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blight_ July 18, 2013 at 1:49 pm

Different types of risk; unless I misread what you meant.

Did you mean FCS was risky in terms of too many gizmos? Or perhaps if FCS didn't deliver a sufficiently armored and armed product to fight the enemy?

And for GCV, I'm sure you meant that GCV was skewed towards heavy and between 60 and 80 tons for an IFV…but it too also had a fair number of doodads.

killerccrawford July 18, 2013 at 5:30 am

I've seen the Angel of Death AC-130A and I have 3,500 hrs on A model slicks. You gunships guys regularly took off overgrossed and did a lot of other stuff too crazy to contemplate.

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tiger July 17, 2013 at 3:50 pm
majr0d July 18, 2013 at 12:42 pm

Using that logic the F35 program at over $300 bil and lifetime costs topping a trillion must make it the best aviation weapon ever.

It's dangerous to assume the check writers know what they are doing.

I still support the program but your logic leaves a lot to be desired.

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USS ENTERPRISE July 16, 2013 at 6:13 pm

"Minor" problems. I like Northrop Grumman, and the X-47B, but if a problem is minor, and happens during wartime, how can you abort the landing? If its minor, than should it not effect landing?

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tchump July 17, 2013 at 12:44 pm

If it's minor and wartime, they proceed.

If it's minor and it's peactime *and* it's a tech demo in the very earliest phases of research and development of this new capability, they take the safest possible option and study the problem to reduce the chances of it happening in wartime.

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tiger July 17, 2013 at 3:38 pm

Pilot get wave offs everyday. Nothing new.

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hibeam July 17, 2013 at 11:14 am

Just wait until they unionize. They will land when they damn well please.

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ms6 July 17, 2013 at 5:04 pm

Keep our current stock of drones for close ground support and scrap the rest of this automated ship borne nonsense.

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hibeam July 17, 2013 at 5:16 pm

ms6 permission to come aboard sir. Your left frontal lobe seems to be taking on water.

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Beef Supreme July 18, 2013 at 4:16 am

Top Gun 2: A toy robot becomes a carrier drone.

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SFC Pappy July 18, 2013 at 7:05 pm
SFC Pappy July 18, 2013 at 7:26 pm
SFC Pappy July 18, 2013 at 7:29 pm
SFC Pappy July 18, 2013 at 8:18 pm

A UAV is a needed piece of equipment in the Navy. Surveillance? OK. Refueling? OK. Transporting supplies? OK.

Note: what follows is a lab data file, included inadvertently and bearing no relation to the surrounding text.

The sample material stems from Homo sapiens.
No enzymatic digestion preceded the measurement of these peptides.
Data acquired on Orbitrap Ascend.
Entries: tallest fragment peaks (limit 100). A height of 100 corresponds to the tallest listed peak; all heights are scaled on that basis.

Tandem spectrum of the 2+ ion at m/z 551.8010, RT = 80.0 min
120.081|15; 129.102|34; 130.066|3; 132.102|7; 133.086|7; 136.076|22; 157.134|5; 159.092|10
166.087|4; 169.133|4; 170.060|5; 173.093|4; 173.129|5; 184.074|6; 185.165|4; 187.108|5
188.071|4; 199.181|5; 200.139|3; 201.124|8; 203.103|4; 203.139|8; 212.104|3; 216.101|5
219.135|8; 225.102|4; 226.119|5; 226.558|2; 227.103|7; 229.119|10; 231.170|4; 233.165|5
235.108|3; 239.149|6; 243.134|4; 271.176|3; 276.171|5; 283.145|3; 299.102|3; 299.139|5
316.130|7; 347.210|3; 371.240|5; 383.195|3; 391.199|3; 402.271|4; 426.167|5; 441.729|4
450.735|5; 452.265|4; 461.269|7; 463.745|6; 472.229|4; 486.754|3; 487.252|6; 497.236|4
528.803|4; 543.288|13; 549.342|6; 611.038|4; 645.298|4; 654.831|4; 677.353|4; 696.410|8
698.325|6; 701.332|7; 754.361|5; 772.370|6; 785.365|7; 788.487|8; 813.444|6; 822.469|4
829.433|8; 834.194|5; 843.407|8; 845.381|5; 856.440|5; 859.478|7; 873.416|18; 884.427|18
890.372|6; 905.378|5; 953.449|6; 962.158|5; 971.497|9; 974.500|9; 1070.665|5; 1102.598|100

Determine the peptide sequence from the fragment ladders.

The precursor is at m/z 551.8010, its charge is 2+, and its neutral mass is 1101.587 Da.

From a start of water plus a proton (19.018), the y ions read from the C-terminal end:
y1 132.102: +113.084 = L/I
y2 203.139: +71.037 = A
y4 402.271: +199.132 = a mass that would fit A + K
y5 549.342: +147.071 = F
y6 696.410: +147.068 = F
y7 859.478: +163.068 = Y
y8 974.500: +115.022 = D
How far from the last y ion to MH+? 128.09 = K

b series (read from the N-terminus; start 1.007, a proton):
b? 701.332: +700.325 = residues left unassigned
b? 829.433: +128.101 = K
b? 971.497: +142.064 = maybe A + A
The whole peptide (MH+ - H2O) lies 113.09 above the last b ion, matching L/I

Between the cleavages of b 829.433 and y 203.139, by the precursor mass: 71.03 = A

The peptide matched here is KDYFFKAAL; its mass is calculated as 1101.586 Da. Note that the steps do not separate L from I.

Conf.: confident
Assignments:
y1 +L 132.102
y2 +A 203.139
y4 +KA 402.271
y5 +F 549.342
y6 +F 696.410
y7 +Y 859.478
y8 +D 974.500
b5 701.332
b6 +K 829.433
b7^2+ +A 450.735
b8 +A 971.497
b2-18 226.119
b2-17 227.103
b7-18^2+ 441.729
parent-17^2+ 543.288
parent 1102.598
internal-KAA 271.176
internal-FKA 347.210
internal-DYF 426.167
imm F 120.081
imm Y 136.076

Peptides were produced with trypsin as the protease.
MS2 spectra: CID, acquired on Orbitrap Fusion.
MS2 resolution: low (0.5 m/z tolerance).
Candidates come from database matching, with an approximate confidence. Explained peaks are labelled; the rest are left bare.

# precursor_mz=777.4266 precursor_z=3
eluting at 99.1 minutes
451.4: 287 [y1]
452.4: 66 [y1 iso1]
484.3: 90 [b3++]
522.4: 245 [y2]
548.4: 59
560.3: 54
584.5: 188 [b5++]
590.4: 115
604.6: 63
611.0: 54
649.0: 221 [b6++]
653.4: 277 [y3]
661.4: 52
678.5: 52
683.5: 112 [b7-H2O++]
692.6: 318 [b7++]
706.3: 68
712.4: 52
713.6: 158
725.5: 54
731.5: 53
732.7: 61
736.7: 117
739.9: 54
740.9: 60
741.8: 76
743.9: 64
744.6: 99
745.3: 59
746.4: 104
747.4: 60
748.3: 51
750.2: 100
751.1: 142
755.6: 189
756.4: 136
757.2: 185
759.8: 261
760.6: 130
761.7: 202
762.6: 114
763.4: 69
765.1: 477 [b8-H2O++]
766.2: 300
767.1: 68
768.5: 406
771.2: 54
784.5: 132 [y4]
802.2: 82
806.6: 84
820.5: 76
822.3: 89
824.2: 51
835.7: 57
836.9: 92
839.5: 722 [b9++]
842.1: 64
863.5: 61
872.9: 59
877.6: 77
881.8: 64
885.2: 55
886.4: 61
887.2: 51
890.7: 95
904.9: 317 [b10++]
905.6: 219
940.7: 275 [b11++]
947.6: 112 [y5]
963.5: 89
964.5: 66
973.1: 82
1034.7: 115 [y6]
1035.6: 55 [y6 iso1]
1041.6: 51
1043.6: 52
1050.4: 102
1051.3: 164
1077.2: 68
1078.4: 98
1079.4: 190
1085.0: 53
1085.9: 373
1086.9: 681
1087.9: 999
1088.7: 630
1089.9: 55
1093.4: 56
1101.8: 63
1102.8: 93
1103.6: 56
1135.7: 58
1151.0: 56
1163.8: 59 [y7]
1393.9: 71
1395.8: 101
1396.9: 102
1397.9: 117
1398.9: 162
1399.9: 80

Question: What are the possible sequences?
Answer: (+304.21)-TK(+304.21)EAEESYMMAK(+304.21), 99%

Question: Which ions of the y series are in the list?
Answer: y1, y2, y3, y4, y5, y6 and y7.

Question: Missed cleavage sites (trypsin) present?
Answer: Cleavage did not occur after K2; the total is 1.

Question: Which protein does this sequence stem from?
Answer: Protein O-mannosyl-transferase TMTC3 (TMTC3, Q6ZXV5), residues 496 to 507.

I’ve been flown on and off of a carrier. Piloted by a human being on said aircraft. I trusted them to do their job.

But some black shoe in Washington will get the bright idea of using them as COD’s for transportation of people onto and off of a carrier. No fracking way will I let a desk jockey sitting on ship fly me onto an aircraft carrier. Either its flown by a pilot IN the aircraft with as much to lose as I do or I’ll wait on the pier.

What are these UAV pilots (snort) going to do in high seas or bad weather?? Can’t fly seat of your pants from an office chair. A carrier certified pilot is irreplaceable when it comes to pucker factor flying. These electronic landing aids don’t do everything to make successful fowl weather or heavy seas flying.

I see a great future for the flight deck fire brigade in aircraft crash firefighting.

Humans are priceless. But carrier pilots don’t crash that often. But at how many million each for a UAV can these RC pilots crash before the Navy says enough?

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blight_ July 18, 2013 at 8:16 pm

We can't even replace the COD aircraft that we have!

That said, the eventual goal of UAVs in my mind is to have a naval aviator in a room on the CV guide the aircraft in for the landing. Aircraft autopilots on INS/GPS to within radio range of a relay aircraft and is landed by teleoperation from the relay or the carrier itself.

That said, a transport ferrying replacement pilots will have the manpower aboard to fly if required. If the weight of teleoperation gear can be reduced enough, it may be possible to have aircraft that can be manned or unmanned; and thus use unmanned COD aircraft from a base to move aircraft engines and mail and have your pilots move other, more interesting things. This assumes that availability of pilots for COD aircraft is the bottleneck, and not aircraft availability.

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blight_ July 18, 2013 at 9:59 am

If a navalized Aardvark had stuck around for 30,40 years it would not have been that bad either…